Latest Book Reviews and News!

Just a sampling of our new materials (right side)!

Sunday, April 13, 2014

Story of Benedict Arnold's wife may go to film, TV

The story of Benedict Arnold's wife as depicted in a best-selling novel by the daughter of former New York Gov. George Pataki may be headed to the big and small screens.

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Authors Guild Hits Back at Google Ruling

Late Friday afternoon, the Authors Guild filed its appeal in its copyright infringement lawsuit against Google, asking the appellate court to reverse a lower court’s ruling that granted summary judgment to Google, while denying the Guild’s request for partial summary judgment. The suit stems from Google’s scanning of in-copyright books without permission of authors as part of its Library Project. In its appeal, the Guild hammers away on the fact that the Library Project was, at its a core, a commercial initiative by Google and not some noble advance in creating a digital archive of literature. “Google must not be permitted to build its financial empire of the backs of authors,” the brief states.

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New York State Will Increase Funding for Libraries by More Than $1 Million

The state budget includes significant support for local libraries, rejecting Gov. Andrew M. Cuomo’s proposed $4 million cut while increasing funding for libraries across the state by $1 million over last year’s budget.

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Friday, April 11, 2014

You Should Have Known

Grace Reinhart Sachs (Get this book)
Manhattan therapist Grace Reinhart Sachs is just about to publish a book condemning women who choose the wrong men. If only single ladies would stop ignoring their instincts, she insists, they'd be able to spot a creep during the first date--and exit accordingly. Luckily, Grace is happily married to a loving and faithful pediatric oncologist... or is she? As Jean Hanff Korelitz's darkly compelling You Should Have Known unfolds, Grace's life begins to unravel. It's an outstanding tale with a perfectly imagined setting and mesmerizing mood. And no one will blame you if you check your partner's cell phone records after you close the book.--Shelf Awareness

Thursday, April 10, 2014

Asia's Cauldron: The South China Sea and the End of a Stable Pacific

Robert D. Kaplan (Get this book)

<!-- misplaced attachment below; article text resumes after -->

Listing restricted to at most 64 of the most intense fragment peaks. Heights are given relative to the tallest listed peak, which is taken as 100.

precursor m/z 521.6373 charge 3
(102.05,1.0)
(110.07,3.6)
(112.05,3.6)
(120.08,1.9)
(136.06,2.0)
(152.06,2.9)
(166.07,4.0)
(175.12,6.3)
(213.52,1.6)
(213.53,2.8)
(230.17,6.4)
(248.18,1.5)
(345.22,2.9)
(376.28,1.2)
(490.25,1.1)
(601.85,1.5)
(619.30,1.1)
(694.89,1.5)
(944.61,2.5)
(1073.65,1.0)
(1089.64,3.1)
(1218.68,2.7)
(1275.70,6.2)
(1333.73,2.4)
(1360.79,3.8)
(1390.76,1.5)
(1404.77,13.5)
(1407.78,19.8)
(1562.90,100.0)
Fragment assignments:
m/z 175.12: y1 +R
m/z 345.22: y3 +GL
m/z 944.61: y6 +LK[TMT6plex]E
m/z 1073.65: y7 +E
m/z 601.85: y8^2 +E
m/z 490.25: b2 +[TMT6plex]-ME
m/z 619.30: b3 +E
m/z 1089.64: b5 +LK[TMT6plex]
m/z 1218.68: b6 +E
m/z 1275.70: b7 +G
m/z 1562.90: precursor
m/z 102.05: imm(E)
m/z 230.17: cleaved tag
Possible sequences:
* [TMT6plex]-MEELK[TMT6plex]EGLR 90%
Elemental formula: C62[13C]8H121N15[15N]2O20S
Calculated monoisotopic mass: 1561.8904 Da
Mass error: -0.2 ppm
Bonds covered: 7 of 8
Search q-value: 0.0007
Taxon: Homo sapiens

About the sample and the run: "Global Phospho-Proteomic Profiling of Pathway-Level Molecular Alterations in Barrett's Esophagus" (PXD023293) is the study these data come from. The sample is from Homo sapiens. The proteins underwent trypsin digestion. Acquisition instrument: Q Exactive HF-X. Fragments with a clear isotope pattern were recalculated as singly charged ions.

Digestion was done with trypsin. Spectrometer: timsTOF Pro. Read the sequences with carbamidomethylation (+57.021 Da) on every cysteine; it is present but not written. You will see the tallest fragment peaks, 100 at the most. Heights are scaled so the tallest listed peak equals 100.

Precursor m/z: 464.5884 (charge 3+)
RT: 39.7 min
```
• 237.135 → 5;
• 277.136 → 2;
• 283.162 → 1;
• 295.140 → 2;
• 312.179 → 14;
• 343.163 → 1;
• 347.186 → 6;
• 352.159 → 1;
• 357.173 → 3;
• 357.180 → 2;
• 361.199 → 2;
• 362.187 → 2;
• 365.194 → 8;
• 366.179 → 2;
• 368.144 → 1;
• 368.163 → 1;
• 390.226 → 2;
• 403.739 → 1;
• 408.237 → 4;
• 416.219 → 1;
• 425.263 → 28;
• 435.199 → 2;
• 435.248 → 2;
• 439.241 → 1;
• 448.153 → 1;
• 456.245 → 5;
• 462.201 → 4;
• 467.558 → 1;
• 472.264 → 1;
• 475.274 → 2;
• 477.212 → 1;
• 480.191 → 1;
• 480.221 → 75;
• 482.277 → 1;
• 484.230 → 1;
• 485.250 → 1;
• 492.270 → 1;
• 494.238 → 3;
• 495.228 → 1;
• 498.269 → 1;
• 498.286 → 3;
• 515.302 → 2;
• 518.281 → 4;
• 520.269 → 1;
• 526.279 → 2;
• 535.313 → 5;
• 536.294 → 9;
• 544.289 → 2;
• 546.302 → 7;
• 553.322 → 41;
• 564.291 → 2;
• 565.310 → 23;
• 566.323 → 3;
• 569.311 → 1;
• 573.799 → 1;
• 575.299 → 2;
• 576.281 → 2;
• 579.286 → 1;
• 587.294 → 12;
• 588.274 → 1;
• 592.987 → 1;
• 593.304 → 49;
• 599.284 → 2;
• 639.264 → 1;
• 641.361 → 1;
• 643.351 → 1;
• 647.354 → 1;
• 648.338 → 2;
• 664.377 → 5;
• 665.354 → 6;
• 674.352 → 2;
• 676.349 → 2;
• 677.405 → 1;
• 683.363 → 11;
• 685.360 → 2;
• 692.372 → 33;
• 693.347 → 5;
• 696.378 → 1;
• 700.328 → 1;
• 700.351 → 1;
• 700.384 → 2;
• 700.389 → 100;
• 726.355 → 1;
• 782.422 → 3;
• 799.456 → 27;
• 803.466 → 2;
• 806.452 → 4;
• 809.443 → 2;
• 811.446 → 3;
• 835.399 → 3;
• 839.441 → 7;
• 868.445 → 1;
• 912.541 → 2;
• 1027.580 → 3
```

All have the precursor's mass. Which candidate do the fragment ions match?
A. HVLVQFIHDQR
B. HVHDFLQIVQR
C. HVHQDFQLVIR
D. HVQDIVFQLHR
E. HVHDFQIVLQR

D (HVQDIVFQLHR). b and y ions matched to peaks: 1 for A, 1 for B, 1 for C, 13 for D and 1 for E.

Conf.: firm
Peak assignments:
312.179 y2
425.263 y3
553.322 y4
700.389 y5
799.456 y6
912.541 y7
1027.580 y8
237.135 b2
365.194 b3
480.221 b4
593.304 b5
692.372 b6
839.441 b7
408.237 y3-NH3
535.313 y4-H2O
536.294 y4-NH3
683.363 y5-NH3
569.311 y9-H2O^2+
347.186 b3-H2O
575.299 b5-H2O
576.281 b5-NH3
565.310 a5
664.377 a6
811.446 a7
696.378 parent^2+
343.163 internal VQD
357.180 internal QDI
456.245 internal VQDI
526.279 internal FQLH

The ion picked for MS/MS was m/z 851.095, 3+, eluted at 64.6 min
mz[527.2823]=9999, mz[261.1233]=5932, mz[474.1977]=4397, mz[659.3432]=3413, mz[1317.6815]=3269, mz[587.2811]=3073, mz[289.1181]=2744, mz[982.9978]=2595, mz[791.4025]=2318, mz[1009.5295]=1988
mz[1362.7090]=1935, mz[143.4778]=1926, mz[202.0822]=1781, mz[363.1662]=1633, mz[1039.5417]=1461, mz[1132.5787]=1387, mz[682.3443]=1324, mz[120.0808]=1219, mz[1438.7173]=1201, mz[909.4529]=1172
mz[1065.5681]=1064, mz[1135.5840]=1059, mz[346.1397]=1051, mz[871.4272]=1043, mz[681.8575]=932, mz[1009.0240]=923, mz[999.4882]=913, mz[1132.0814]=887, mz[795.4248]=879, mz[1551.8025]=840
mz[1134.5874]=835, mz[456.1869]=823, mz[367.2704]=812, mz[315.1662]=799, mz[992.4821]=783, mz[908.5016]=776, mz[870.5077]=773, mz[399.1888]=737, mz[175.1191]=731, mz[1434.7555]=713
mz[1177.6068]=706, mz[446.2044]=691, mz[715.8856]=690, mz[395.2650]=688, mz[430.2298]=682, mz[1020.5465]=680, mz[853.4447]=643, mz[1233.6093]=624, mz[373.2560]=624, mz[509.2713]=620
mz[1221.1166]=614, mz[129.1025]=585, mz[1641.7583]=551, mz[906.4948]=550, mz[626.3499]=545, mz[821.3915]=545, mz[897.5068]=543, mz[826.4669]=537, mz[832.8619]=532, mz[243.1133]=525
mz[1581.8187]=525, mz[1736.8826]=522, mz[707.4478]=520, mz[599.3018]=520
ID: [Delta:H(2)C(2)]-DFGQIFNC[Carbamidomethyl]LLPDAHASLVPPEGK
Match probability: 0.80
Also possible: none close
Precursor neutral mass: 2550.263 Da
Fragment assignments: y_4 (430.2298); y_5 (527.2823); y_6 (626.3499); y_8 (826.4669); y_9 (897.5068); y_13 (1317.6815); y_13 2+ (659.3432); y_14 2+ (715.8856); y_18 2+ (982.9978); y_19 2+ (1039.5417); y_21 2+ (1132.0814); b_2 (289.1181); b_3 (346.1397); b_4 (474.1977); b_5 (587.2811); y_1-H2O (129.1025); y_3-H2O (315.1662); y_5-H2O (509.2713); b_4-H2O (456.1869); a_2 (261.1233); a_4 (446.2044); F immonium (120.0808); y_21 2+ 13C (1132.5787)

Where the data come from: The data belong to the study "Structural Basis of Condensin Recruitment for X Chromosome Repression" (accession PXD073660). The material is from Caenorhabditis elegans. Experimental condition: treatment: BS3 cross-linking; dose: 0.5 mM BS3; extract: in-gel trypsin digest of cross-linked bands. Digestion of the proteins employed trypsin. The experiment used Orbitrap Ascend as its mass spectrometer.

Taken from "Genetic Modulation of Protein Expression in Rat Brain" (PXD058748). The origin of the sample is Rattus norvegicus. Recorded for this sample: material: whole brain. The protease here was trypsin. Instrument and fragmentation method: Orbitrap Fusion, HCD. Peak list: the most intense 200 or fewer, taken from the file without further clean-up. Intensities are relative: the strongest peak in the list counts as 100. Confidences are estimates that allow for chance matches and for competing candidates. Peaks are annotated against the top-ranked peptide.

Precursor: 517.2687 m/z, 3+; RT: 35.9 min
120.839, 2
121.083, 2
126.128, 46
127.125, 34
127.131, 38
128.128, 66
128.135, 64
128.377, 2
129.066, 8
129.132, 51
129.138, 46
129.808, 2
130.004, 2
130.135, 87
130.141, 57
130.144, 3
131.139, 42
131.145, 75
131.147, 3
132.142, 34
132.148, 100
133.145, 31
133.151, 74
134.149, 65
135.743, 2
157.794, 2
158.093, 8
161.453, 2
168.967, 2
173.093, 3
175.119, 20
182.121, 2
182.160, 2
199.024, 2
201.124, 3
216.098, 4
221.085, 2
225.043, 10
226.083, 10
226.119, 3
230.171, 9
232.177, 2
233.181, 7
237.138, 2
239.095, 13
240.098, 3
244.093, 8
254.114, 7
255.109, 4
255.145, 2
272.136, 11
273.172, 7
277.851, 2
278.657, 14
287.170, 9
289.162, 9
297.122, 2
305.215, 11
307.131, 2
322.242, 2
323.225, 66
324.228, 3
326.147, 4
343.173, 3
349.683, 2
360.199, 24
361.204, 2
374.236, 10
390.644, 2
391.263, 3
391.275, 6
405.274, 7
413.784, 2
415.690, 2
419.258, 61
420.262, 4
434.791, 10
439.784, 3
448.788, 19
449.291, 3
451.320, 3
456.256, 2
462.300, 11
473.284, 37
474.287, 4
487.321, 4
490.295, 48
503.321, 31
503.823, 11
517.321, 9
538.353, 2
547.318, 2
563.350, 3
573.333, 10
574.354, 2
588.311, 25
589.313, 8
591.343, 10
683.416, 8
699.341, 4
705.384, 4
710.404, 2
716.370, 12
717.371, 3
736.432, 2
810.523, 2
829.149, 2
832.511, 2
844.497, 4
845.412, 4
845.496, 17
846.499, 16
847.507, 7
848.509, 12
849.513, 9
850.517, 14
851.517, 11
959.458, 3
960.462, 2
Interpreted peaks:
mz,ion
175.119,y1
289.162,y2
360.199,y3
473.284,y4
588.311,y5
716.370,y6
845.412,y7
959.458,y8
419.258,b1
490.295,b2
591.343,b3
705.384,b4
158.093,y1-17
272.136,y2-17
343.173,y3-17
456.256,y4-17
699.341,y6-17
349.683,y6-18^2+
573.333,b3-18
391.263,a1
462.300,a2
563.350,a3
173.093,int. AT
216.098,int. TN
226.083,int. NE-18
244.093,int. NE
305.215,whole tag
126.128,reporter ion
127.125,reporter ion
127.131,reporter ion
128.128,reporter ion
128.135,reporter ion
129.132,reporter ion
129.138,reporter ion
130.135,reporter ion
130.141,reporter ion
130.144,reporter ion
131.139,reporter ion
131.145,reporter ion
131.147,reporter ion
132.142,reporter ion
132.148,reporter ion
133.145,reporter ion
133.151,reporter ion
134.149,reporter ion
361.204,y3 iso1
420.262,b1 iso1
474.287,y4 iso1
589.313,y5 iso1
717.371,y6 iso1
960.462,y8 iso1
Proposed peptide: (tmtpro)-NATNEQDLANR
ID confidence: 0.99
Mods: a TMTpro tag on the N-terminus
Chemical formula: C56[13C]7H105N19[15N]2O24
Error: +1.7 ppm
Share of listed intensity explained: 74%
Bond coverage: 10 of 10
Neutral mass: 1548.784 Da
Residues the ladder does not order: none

Foreign affairs scholar Kaplan considers the geopolitics of the South China Sea and makes a compelling argument that the strategically important body of water is likely to become the Mitteleuropa of the twenty-first century, a flashpoint for future regional power struggles with serious international consequences. This is a riveting, multitextured look at an underexamined region of the world and, perhaps, at the anxious, complicated world of the future.--Booklist

Wednesday, April 9, 2014

The Accident

Chris Pavone (Get this book)
Pavone follows up his best-selling novel, The Expats (2012), with another thriller featuring some of the same characters. The action here involves a manuscript entitled The Accident, which threatens to bring down a media empire owned by Charlie Wolfe, who now aspires to a political career. Almost everyone physically connected with the manuscript starts getting killed in Charlie's desperate attempt to quash this expose of his past. Pavone knows the formula for a best-seller and keeps the reader turning the pages.--Kirkus

Tuesday, April 8, 2014

A Sliver of Light: Three Americans Imprisoned in Iran

Bauer, Shane; Fattal, Joshua; Shourd, Sarah (Get this book)
In this jointly authored memoir, three young, globetrotting journalists recount their two-year imprisonment in Iran. Bauer, Josh Fattal, and Sarah Shourd inadvertently hiked into unmarked Iranian territory where they were arrested and taken to a prison to be interrogated. The book details how the three rebelled against captivity by relying on one another for support and coordinating group hunger strikes. This engaging story portrays the horrors of imprisonment and the danger that awaits any intrepid traveler who becomes mired between the antipathy of two governments.--Booklist

Monday, April 7, 2014

The Weight of Blood

Laura McHugh (Get this book)
In this clever, multilayered debut, McHugh deftly explores the past of an Ozark Mountain family with plenty to hide and the ruthlessness to keep their secrets hidden. Seventeen-year-old Lucy Dane, from Henbane, Mo., is grieving for her murdered friend, Cheri, and her mother, Lila, who vanished soon after Lucy was born. Determined to solve both mysteries, Lucy never realizes just how close the answers might lie. This is an outstanding first novel, replete with suspense, crisp dialogue, and vivid Ozarks color and atmosphere.--Publisher's Weekly

Saturday, April 5, 2014


Phil Klay (Get this book)
Klay's stories are sensational, with vivid characters, biting dialogue, and life within and beyond the Afghan and Iraq wars conveyed with an addictive combination of the mundane and the horrifying. Redeployment is most remarkable, though, for the questions it asks about the aims and effects of war stories themselves, and Klay displays a thoughtful awareness of this literary tradition. That perspective holds these diverse tales together, as his narrators ask why and how war stories are told. What details does a soldier share with civilians? Does one tell it funny or tell it serious? Is the storytelling a further return to war, a redeployment in itself? Those questions, and Klay's exciting new voice, may stay with the reader long after this book is back on the shelf.--Shelf Awareness